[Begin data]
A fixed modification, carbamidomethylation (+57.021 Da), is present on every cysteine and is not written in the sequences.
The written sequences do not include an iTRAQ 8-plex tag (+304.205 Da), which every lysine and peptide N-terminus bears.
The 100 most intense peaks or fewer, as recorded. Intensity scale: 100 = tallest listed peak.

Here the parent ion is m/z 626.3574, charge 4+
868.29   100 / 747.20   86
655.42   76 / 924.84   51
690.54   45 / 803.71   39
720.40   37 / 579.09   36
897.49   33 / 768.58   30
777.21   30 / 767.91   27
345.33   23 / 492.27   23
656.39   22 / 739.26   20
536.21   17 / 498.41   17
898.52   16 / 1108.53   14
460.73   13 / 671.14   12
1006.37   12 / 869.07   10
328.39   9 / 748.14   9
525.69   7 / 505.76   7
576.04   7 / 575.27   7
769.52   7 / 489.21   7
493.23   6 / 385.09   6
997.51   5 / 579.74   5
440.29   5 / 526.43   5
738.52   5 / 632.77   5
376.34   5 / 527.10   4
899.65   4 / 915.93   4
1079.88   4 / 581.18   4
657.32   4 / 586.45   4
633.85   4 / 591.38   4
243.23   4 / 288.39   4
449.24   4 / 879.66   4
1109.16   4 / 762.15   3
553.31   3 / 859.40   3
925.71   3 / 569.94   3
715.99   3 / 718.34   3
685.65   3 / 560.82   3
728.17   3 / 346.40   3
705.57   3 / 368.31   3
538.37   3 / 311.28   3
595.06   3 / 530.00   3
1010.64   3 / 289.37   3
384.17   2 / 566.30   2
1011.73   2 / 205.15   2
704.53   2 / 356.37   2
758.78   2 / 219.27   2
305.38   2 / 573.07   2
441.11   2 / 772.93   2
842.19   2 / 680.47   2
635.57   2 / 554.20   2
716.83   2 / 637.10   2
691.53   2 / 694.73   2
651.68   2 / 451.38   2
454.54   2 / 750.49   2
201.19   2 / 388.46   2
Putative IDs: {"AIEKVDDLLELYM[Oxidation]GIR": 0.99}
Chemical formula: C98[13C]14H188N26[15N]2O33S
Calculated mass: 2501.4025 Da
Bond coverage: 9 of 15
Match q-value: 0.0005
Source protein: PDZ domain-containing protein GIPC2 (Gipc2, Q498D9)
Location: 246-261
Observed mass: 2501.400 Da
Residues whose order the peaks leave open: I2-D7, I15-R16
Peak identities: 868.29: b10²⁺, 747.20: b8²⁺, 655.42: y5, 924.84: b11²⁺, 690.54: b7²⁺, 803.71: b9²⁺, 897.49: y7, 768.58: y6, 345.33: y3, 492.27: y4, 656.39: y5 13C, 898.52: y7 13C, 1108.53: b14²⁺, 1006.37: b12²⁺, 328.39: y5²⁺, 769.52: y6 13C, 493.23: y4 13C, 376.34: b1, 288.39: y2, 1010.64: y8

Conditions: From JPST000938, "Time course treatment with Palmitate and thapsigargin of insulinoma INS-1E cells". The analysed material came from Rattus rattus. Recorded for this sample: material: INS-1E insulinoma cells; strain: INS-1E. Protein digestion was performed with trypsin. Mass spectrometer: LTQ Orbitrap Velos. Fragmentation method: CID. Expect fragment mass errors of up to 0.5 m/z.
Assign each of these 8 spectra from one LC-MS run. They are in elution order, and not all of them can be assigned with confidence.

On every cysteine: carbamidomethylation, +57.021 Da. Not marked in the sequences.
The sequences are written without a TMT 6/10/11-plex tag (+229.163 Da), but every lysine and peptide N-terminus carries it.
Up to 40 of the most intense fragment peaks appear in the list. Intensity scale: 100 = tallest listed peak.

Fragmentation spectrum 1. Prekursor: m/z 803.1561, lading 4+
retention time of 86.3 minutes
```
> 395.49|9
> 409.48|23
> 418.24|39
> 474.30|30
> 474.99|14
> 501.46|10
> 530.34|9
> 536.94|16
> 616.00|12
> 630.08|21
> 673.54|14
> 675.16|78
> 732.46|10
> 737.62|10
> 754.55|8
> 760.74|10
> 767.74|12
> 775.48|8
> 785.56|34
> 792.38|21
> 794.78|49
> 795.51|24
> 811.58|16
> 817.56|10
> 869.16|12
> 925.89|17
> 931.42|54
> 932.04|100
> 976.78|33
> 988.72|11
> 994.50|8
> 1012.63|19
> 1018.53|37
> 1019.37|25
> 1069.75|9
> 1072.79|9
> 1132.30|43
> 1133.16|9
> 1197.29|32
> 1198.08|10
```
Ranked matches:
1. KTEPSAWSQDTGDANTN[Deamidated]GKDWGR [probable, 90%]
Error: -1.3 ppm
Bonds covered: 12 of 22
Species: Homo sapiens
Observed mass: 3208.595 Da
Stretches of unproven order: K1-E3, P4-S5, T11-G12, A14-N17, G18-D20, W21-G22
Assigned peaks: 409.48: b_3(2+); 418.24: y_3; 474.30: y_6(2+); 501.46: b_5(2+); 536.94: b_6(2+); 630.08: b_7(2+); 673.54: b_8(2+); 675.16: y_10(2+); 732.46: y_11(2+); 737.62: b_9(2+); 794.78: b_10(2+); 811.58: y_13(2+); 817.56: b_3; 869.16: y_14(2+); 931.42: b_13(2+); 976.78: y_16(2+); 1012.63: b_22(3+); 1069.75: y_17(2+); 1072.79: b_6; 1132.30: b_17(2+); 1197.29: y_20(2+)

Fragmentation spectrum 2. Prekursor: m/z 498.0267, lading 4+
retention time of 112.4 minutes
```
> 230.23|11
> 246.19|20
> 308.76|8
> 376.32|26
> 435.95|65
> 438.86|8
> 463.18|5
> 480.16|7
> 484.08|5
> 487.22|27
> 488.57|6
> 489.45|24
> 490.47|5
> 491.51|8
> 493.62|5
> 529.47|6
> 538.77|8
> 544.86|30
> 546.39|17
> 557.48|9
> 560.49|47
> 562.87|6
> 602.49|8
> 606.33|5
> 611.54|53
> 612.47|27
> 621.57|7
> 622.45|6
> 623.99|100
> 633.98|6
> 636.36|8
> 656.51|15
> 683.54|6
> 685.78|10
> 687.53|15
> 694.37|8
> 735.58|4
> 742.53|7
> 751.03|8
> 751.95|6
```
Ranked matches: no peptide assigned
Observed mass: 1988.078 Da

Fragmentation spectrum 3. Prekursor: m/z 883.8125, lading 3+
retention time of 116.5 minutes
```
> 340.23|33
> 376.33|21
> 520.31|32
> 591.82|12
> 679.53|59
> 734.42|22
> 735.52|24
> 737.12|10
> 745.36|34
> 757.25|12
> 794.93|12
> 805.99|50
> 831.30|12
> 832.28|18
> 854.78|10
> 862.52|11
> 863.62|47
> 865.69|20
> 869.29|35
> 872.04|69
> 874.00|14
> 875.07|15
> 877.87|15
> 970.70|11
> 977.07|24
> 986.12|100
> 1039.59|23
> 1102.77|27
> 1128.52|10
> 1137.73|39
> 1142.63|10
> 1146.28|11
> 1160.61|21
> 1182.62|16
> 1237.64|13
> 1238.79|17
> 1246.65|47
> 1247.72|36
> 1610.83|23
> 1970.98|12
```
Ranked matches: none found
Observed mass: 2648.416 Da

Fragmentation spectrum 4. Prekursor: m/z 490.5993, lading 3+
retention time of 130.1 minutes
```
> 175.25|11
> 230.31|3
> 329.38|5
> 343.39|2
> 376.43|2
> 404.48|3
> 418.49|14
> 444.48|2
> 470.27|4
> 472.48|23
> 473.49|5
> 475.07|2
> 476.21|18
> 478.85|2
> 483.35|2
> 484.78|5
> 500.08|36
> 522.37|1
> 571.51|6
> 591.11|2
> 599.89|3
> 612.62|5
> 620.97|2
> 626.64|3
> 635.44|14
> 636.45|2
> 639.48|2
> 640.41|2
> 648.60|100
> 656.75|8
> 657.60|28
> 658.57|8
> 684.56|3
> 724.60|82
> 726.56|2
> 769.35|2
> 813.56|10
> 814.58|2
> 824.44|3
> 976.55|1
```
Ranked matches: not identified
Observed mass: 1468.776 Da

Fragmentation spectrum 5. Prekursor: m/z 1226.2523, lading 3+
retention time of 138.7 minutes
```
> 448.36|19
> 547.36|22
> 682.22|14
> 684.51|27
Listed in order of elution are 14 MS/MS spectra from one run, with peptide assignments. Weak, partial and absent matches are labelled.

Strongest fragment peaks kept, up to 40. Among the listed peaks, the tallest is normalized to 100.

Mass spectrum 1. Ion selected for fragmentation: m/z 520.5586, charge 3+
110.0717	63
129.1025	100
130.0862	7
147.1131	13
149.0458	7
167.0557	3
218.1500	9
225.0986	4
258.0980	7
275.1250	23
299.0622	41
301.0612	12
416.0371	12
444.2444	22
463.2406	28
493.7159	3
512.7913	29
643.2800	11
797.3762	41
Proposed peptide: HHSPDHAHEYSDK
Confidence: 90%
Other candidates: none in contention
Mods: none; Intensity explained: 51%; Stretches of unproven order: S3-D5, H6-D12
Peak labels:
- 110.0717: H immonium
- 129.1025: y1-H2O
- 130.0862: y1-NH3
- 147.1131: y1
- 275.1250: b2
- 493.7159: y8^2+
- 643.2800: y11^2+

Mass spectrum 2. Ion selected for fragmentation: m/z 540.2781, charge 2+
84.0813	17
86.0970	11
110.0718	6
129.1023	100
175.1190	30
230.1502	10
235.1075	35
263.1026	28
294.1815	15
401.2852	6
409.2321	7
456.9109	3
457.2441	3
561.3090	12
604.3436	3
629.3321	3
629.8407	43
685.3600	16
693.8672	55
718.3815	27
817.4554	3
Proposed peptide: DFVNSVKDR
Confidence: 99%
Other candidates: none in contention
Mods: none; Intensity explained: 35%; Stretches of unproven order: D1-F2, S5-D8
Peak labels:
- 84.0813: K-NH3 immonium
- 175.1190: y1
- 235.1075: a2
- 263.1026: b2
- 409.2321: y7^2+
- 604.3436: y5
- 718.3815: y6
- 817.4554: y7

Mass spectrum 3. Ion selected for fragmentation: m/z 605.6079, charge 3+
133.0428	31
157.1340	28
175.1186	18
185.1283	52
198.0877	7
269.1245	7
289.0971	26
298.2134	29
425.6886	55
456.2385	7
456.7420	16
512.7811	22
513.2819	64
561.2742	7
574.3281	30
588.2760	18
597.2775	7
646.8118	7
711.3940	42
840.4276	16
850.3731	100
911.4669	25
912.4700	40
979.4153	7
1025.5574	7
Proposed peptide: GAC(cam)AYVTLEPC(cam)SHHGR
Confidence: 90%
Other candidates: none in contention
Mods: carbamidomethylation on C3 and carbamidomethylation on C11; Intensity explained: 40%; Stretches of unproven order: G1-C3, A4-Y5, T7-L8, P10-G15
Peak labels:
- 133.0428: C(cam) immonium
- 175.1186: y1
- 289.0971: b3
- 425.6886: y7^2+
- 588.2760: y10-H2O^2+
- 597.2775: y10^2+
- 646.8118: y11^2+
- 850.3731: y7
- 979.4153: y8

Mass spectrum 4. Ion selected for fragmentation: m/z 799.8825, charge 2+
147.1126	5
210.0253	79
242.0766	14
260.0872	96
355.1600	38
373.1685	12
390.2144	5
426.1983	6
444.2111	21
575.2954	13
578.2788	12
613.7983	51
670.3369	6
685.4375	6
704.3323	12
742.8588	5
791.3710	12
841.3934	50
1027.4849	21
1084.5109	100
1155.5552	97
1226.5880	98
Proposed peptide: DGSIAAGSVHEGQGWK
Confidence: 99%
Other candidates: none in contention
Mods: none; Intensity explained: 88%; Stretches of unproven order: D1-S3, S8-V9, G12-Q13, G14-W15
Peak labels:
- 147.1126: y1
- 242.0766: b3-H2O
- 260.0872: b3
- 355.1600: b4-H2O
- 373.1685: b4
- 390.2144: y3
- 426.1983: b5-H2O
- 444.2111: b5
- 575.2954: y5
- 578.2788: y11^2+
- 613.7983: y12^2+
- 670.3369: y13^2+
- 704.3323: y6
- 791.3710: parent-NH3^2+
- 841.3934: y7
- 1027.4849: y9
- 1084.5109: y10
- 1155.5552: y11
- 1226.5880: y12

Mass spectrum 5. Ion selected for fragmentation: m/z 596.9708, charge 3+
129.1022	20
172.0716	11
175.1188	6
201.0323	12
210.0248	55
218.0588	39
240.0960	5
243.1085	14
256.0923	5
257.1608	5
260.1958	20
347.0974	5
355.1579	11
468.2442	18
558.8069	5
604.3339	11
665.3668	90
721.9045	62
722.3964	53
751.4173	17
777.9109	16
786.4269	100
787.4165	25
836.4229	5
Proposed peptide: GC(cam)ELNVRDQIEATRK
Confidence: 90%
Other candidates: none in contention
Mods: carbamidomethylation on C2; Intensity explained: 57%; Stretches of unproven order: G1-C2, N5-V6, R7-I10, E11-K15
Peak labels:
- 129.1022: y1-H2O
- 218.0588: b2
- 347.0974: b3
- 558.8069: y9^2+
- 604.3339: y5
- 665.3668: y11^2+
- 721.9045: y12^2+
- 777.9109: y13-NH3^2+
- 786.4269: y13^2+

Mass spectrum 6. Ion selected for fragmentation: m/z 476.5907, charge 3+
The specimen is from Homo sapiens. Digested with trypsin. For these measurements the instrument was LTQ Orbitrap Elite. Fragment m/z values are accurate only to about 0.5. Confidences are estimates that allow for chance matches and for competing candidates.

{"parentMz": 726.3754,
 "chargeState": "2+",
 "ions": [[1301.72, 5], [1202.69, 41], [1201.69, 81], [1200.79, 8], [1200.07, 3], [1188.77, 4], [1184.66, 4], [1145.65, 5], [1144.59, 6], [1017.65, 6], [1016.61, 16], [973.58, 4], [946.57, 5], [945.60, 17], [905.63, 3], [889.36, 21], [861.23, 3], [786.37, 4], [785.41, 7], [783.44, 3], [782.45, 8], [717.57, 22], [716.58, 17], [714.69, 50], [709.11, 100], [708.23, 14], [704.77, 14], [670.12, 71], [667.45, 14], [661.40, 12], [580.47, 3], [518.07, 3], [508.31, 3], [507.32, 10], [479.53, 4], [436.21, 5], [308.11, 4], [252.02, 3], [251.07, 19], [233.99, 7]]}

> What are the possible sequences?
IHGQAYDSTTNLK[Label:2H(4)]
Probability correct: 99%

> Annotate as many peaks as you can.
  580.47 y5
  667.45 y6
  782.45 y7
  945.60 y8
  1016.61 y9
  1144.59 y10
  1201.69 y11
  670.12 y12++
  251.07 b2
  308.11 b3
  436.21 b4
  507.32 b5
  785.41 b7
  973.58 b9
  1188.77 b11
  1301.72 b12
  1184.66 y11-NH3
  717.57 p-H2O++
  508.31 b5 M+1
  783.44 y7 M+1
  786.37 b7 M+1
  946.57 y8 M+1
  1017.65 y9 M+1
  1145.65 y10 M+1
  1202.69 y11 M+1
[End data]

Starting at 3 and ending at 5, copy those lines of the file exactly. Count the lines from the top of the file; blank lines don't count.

The 100 most intense peaks or fewer, as recorded. Intensity scale: 100 = tallest listed peak.

Here the parent ion is m/z 626.3574, charge 4+
868.29   100 / 747.20   86